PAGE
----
House Arrest Review : This Netflix original is a sloppily put together series of predictable scenarios

18 . Nov . 2019
Reading Time: 2 minutes

A few years back, if someone had told me that Netflix has bad or even average content on the
platform, I would have scoffed at him, but today, I am not so sure! Netflix recently released its
latest original movie House Arrest. When I first saw the trailer, I had high hopes for the film
and had been eagerly awaiting its release. However, when I finally started watching it, my
enthusiasm crashed.

Karan (Ali Fazal) is on a self-imposed house arrest and has not stepped outside his house for
the last 9 months, for a reason revealed later in the movie. Everyone in his life has his or her
own way of motivating him to get out, but he does not relent. He keeps himself busy cleaning
his gorgeous spacious house, cooking, learning new skills such as Origami and tending to his
plants. Welcome To Mirzapur’s Guddu’s style does not seem to have left Ali.

His best friend JD (Jim Sarbh) is a cassanova who thinks he is a boon to woman-kind, but one
look at the character and I wondered why! He looked more cassanova-like in Amazon Prime
Video’s Made In Heaven. THAT Jim Sarbh is believable as someone women would swoon over,
not the House Arrest one. JD gives Karan’s phone number and address to a journalist Saira
(Shriya Pilgaonkar) who is doing a story on Hikikomori, a Japanese word that implies
extreme social withdrawal. She forces herself into Karan’s life. This intrusion is an unwelcome
one at first, but seeds of romance are sown as they start getting to know each other better.

Barkha Singh plays the role of Pinky, the daughter of a gangster. I liked her so much better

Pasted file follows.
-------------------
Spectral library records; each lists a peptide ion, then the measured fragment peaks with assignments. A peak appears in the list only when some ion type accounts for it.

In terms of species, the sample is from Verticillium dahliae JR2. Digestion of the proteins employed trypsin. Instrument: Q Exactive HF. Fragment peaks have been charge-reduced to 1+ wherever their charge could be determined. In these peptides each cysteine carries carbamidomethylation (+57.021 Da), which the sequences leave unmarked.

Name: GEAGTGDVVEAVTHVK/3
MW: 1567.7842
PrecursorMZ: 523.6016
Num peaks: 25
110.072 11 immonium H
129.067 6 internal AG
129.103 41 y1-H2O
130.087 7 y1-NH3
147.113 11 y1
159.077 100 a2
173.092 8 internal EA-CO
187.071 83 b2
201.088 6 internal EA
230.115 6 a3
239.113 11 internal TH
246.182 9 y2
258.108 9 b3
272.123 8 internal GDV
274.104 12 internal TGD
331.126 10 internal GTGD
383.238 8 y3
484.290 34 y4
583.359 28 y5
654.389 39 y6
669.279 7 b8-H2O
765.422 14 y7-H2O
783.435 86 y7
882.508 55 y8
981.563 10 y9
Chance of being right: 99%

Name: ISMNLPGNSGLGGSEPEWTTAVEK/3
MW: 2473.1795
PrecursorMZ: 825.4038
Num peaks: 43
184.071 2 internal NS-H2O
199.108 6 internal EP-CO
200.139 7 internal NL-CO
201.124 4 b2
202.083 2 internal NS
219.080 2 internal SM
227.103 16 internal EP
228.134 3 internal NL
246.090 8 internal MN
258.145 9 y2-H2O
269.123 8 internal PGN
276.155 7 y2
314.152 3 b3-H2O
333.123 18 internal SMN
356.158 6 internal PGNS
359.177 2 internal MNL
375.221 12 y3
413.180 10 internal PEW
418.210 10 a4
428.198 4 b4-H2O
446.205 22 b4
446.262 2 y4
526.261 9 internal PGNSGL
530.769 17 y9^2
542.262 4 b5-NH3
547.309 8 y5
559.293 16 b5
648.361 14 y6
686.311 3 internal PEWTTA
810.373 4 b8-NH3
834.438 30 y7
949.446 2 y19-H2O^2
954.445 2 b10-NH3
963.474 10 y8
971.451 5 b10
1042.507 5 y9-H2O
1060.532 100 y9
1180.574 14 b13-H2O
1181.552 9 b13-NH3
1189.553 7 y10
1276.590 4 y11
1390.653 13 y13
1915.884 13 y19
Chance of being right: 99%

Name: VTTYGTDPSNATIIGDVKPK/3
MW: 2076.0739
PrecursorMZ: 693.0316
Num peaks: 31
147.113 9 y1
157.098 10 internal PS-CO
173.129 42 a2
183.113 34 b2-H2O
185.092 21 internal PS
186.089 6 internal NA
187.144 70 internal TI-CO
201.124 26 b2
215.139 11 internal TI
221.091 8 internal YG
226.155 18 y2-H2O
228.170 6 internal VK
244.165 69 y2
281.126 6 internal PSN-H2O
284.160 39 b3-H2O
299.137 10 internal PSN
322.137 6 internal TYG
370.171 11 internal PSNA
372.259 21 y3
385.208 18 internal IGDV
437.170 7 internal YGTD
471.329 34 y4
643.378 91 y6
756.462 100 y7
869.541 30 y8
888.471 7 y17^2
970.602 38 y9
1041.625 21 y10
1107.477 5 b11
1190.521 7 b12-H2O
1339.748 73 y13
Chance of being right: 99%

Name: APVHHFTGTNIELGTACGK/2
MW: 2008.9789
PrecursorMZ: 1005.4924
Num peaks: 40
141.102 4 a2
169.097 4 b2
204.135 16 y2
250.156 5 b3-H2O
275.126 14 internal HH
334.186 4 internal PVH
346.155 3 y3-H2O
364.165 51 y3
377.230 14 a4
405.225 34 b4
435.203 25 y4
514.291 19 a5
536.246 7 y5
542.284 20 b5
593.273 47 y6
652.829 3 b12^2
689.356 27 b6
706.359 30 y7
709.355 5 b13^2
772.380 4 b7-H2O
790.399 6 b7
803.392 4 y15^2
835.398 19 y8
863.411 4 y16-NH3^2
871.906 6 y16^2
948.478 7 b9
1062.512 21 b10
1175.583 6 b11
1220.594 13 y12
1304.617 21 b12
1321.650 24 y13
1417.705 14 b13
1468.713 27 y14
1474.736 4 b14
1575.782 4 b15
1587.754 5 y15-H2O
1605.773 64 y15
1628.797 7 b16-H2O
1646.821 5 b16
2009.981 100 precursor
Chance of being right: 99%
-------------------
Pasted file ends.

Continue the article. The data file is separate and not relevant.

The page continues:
in The Timeliners’ Engineering Girls. Here, she doesn’t go anywhere without her gigantic,
intimidating bodyguard in tow. Pinky leaves a suitcase-sized package in Karan’s house ordering
him to take good care of it for a day. The content of the suitcase, a mostly-semi-conscious
man, causes intermittent havoc in Ali Fazal’s life.

What’s Wow:
This concept of someone not leaving the confines of his house for months on end has not been
explored on the digital medium, which is a good plus for this movie.

What’s Blah:
The concept, though unique, failed to keep me hooked.
It is a 1 hour 44 minutes long movie, but I did not find myself emotional attached or even
remotely liking any of them. I wish they were better etched.
Amit Sarbh’s cassanova character’s look is in no way convincing and his occasional pelvic
thrusts are in bad taste. I understand the freedom of the web and all, but still!
The way Pinky addresses Karan as ‘baby’ is pure cringefest.

Parting Shot:
Watch it only if you have run out of all other shows on Netflix (and other OTT platforms) to

Cast & Crew:
Cast: Ali Fazal (Karan), Shriya Pilgaonkar (Saira), Jim Sarbh (JD), Barkha Singh (Pinky)
Director: Shashanka Ghosh and Samit Basu
Writer: Samit Basu
Production house: India Stories